The first thing I did when I came into the office yesterday morning was announce that until further notice, Vendere Partners will be ceasing to work on all customer lead generation and sales campaigns that target federal markets. The second thing I did was wonder how many other company leaders will make similar announcements this week, and what effects the government shutdown will have on their businesses.
B2B Sales, Lead Generation and Marketing Blog
Engaging in lead generation is becoming the norm, a recent study by BtoB indicates. Almost half of the marketers that participated in the study claimed to participate in lead generation.
What would you do if your best salespersonleft unexpectedly—and took their leads and relationships with them? Would you scramble to train less experienced sales staff? Would you try to hire a new sales expert? How would you handle the losses that would inevitably come during the time it would take to reinvigorate your sales department? Could your business handle those losses?
In the B2B space, in particular, developing sales and marketing strategies that really work can take years. Why? In spite of the abundance of information out there that can help B2B business owners and sales managers develop such strategies, it’s hard to find two B2B businesses that are truly alike. Even if you offer solutions, technologies, or services that are similar to another B2B firm’s offerings, it’s highly probable that your needs, goals, and points of focus are going to vary quite a bit from those of your competitors during your business’s various stages of growth. In other words, the sales and marketing strategies that work well for other B2B companies, or for your competitors, may not work as well for your company if you’re not in the position to get the most out of them or to implement them properly.
Most company leaders that aren’t in the position to launch or revamp a full-scale sales department do one of three things. They either pull some of their best innovators and business strategists away from innovating and strategizing and into sales, put employees who aren’t excelling in any particular area into sales, or hire a couple of new sales reps and hope and pray that they deliver, even in the absence of well-established training, rewards, and monitoring processes. They think, Hey, if the new guys can’t hack it, we’ll just fire them and hire guys that can hack it.
It is one thing to present your sales representatives with an idea and ask for their feedback; it’s quite another to ask them to innovate.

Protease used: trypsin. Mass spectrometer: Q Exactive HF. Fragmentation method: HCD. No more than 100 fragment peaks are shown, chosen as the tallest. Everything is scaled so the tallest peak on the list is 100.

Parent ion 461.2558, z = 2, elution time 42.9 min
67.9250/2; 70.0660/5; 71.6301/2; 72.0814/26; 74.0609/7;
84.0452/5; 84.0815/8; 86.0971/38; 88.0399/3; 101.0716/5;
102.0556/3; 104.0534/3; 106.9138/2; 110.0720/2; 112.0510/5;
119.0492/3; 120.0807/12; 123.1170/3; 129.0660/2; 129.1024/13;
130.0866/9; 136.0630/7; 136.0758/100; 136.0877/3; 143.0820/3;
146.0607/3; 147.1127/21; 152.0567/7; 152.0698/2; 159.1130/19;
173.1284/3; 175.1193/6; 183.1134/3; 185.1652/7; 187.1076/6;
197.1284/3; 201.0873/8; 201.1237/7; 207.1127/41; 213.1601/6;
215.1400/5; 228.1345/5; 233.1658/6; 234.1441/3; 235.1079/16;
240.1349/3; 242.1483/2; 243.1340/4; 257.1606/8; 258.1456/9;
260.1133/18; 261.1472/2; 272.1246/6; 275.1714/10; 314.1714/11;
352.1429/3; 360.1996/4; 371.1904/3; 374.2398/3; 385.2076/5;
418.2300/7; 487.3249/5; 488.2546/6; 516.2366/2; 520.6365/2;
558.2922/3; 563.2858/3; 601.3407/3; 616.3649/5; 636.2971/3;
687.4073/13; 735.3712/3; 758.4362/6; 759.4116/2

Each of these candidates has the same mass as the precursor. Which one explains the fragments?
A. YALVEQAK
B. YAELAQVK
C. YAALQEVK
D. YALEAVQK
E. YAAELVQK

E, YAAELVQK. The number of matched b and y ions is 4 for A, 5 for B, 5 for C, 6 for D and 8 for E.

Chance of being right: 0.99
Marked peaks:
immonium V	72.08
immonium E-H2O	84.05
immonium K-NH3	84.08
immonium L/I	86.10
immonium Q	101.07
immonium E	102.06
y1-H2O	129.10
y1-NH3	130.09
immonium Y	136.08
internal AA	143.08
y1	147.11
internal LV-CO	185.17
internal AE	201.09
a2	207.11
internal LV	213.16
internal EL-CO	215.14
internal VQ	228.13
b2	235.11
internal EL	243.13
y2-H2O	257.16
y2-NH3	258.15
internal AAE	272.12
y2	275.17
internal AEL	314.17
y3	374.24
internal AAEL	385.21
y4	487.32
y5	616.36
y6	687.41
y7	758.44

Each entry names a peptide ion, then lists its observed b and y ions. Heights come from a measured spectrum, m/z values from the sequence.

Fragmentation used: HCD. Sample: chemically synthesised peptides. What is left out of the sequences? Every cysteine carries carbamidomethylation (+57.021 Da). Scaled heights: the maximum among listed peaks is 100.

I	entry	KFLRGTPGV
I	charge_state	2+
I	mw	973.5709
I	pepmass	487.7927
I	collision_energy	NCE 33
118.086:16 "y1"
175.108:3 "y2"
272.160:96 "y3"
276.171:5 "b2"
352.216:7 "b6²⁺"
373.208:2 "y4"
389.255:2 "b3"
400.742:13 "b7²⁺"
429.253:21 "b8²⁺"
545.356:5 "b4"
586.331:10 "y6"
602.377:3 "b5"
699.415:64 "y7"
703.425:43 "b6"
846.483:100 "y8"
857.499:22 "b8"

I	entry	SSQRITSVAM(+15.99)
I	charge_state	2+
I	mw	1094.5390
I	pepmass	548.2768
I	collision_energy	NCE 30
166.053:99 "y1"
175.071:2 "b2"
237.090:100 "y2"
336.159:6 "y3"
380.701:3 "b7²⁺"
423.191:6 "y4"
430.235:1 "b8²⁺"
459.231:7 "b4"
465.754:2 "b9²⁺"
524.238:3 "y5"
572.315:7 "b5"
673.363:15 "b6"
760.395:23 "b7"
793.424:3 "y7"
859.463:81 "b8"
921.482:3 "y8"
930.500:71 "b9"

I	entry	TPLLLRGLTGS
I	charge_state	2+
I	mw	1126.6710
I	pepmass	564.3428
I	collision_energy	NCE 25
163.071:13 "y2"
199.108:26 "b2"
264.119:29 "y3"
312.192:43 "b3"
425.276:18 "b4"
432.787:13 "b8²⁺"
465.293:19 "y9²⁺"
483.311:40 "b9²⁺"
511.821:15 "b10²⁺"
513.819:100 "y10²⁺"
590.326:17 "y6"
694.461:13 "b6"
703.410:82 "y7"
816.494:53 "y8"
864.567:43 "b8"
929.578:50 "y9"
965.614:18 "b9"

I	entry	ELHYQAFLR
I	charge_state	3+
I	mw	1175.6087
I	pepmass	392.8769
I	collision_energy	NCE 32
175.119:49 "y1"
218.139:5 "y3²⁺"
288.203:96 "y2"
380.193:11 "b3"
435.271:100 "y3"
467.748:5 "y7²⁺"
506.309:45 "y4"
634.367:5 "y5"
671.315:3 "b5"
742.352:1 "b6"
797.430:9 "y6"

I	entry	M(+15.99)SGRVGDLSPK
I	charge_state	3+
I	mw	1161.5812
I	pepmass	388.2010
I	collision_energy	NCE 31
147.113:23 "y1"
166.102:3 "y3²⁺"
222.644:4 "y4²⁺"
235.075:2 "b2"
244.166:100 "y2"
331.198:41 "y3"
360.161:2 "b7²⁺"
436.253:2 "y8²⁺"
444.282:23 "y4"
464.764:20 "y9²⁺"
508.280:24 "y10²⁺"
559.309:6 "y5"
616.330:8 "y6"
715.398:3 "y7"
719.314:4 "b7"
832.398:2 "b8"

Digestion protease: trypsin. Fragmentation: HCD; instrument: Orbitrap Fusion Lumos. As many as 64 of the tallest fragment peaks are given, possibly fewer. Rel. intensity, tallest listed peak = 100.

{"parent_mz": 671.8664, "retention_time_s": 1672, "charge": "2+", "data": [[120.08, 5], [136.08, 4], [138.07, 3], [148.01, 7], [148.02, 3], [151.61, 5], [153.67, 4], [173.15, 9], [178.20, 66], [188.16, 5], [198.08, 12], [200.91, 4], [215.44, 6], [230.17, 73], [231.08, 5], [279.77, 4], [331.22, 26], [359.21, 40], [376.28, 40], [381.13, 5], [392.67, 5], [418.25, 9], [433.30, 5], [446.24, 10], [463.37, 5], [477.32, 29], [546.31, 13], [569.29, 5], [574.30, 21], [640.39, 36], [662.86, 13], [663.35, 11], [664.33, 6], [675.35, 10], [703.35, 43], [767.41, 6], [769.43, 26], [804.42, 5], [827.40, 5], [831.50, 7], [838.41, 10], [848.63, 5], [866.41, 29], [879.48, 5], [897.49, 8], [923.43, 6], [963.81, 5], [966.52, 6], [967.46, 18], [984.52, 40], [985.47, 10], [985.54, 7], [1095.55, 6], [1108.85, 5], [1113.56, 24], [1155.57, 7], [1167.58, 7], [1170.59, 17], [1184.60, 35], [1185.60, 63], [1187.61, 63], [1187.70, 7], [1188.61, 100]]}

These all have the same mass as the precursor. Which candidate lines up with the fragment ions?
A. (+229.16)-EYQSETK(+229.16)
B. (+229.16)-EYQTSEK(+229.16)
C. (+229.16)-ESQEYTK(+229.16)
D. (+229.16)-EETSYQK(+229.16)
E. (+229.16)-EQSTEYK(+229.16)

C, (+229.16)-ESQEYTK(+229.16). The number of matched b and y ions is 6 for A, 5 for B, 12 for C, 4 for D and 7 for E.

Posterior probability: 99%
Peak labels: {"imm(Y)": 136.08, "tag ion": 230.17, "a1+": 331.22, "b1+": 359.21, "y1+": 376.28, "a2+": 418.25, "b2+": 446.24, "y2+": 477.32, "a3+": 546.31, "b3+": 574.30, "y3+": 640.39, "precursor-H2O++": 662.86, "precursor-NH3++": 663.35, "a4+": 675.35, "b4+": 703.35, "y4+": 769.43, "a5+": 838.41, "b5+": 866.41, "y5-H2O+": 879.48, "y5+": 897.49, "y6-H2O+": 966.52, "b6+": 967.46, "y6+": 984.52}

Sales leaders often present their own ideas and ask for input on how to execute the ideas, but they don’t often present employees with a root problem and ask them to solve it. The problem with presenting your own ideas upfront is that it can cause employees to assume that they can’t argue with your ideas, or that your solution is the only solution. When you put a cap on the scope of what your employees can do for you, they naturally innovate and communicate less. They feel less valued and less committed, and as a result, your entire organization suffers.
Appointment setting is a key part of generating sales if you’re working in the business-to-business (B2B) space. Unlike retailers, you can’t rely on in-store promotions or e-commerce to drive sales. You must set appointments and have conversations with prospects that have a need or an interest in what it is you are selling.
To keep the prospects you convert into customers, you must also keep the dialog going even after they convert.
Stricter 2013 Federal Communications Commission (FCC) communications regulations that include providing an automated opt-out mechanism for all telemarketing calls go into effect on January 14, 2013. FCC regulations that require obtaining signed consent for telemarketing callsto cell phones and calls to residential numbers that use a pre-recorded or artificial voice go into effect on October 16, 2013.
If you’re into cult classics or of a certain age, you might remember Maynard G. Krebs from the 1960’s sitcom The Many Loves of Dobie Gillis. Krebs was a stereotypical beatnik, famous for hating the word, “work,” sporting a puny goatee, and making the life of his friend, Dobie Gillis, unnecessarily complicated.
In last week’s blog post, we used five quotes from transcendentalists as inspiration for thoughts on how to become a true sales leader in the face of certain challenges. Today, we take a look at five more quotes from some of the 19th century’s most provocative thinkers in an effort to dig even deeper into the subject of what it takes to overcome difficulties and surpass expectations in the competitive—and often cutthroat—field of sales. We left off last week at transcendentalist quote number five. Today, we start with quote number six.